FunPlus Phoenix FunPlus Phoenix Europe Rank #1 and FNATIC FNATIC Europe Rank #2 won the first Champions 2022 elimination matches, ending Leviatán Leviatán Latin America South Rank #1 and Team Liquid Team Liquid Europe Rank #3 's title runs.
The top EMEA seeds found 2-0 wins over their respective opponents, bringing a quick end to the third day of Champions playoffs.
While FPX and FNATIC now have a day to rest tomorrow, Champions will continue this Monday with the upper semifinals.
(Photo by Colin Young-Wolff/Riot Games)
The match which almost came to fruition in Copenhagen arrived in Istanbul.
FunPlus Phoenix and Leviatán both had to go through the lower bracket at Masters Copenhagen. While they never played each other, Leviatán — after defeating XSET — were a map away from knocking out FNATIC and facing FPX in the third round of the lower bracket. Ultimately, FNATIC eliminated them and FPX went on to claim the Masters trophy.
Most didn't even expect this match, according to Onur .
“People were surprised by the results we got in the group stage. The only ones that weren't surprised were ourselves; we were having a good performance in scrims and practices, and from that match against LOUD LOUD Brazil Rank #1 we got to learn a lot about the mental and the emotional after throwing Icebox,” he said, referring to their upper quarterfinal.
FunPlus Phoenix picked Icebox into Leviatán, possibly looking to exploit the latter's loss to LOUD yesterday after being 12-6 up.
“The match against LOUD, after that [loss at] 12-6, I felt like the attack wasn't good. There were a lot of mistakes and the anxiety made us forget how to play our own game,” Onur said.
Even still, FPX ran over Leviatán. They got seven rounds on the board before the LATAM reps won their first point, giving up just three more for an 8-4 half. After switching to defense and winning the pistol, FPX blazed to a 13-6 victory.
“Today, in some of the rounds, the same thing happened,” the coach continued. “We had a couple of advantages towards the beginning of the rounds and the mid-rounds that we couldn't manage and close out properly. We're just going to use that as a learning mechanism, as a learning process. There's still a lot more to learn.”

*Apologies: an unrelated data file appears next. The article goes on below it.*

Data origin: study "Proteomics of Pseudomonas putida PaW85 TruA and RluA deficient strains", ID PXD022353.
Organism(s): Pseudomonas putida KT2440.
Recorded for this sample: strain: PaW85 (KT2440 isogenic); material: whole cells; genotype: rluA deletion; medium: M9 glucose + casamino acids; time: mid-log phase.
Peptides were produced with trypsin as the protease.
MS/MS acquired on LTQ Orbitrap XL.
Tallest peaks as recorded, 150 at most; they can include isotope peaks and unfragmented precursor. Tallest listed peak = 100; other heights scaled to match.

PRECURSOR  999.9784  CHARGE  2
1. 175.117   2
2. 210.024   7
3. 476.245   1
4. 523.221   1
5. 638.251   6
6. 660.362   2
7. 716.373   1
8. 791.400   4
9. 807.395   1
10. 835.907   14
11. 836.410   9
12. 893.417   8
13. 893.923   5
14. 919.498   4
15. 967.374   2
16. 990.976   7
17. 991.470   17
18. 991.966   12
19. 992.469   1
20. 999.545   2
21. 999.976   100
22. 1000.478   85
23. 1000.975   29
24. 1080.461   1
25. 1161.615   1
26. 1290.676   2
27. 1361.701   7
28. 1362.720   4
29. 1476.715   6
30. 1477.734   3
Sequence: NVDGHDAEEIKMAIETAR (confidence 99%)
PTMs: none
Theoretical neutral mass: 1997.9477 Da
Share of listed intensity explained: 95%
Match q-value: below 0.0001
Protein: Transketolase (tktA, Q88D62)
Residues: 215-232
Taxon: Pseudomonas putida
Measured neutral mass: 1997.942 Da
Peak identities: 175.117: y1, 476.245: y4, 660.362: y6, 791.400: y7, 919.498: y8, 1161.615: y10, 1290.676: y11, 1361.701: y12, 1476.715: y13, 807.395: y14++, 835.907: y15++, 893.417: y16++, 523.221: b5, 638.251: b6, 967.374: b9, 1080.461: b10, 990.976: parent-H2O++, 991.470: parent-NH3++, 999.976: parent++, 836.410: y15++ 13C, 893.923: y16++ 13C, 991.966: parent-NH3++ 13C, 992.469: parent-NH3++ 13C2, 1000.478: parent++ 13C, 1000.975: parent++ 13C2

For d00mbr0s , Icebox was a notable map for the similarities both LATAM teams — KRÜ and Leviatán — showed. However, he said the team they faced today is more methodical and carries more thought-out setups on the maps they're good at.Zyppan fragged 22 on Icebox, with 348 ACS and 239 ADR.
Leviatán's pick was Ascent, a move that raised some eyebrows in the analyst desk due to FPX's infamy on this map. The few losses they have on the map came from international bouts, but Leviatán entered with a six-game win streak on the map. Most notably, FPX dropped their last game on Ascent 19-17 to DRX DRX Korea Rank #1 , after being down 6-0 in the first half.
And they showed what that streak was worth. Leviatán won the first two rounds, and, after kiNgg kept his team alive in the bonus round with a 1v2, ran up to a 6-0 lead that mirrored FPX's Ascent against DRX. However, unlike that game, successive multikills from FPX brought them back in immediately. When the final round of the half came, kiNgg just kept his team ahead with a 3K for a 7-5 lead.
“I think it started with mistakes, but then we got the flow and understood how they were playing. Usually, we don't allow teams to win more than five rounds in a row against us,” IGL ANGE1 said with a laugh. “It's enough for us to understand what they're doing, how to beat it…”
Despite kiNgg's antics, FPX pressed on and eventually found the tie at 7-7. Leviatán took a timeout after FPX won the following round, but it didn't stop the EMEA reps. SUYGETSU jumped back in with a 3K to keep his team going, eventually climbing to 10-7. An intense back-and-forth began that saw Leviatán seriously threaten overtime, but Zyppan pulled off a 1v1 clutch at the 11th hour, closing out the map and series 13-11.
“I think they were playing really, really good on Ascent — one of the best teams in the world. I think it was their first loss on LAN on Ascent, right? It was pretty close,” FPX's IGL said. “They just feel the map properly. They probably pick agents to fit the players and they feel the style of this map. That's why it was so close. And they are great individuals.”
Despite losing, kiNgg's numbers were the best on the server. He topped every statistic apart from assists and headshot rate. On KAY/O, he scored 21 eliminations — seven of them first bloods — and averaged 166 damage per round. Rated by ACS, the two closest players to him were teammates Melser and adverso . ardiis , FPX's best player, came fourth.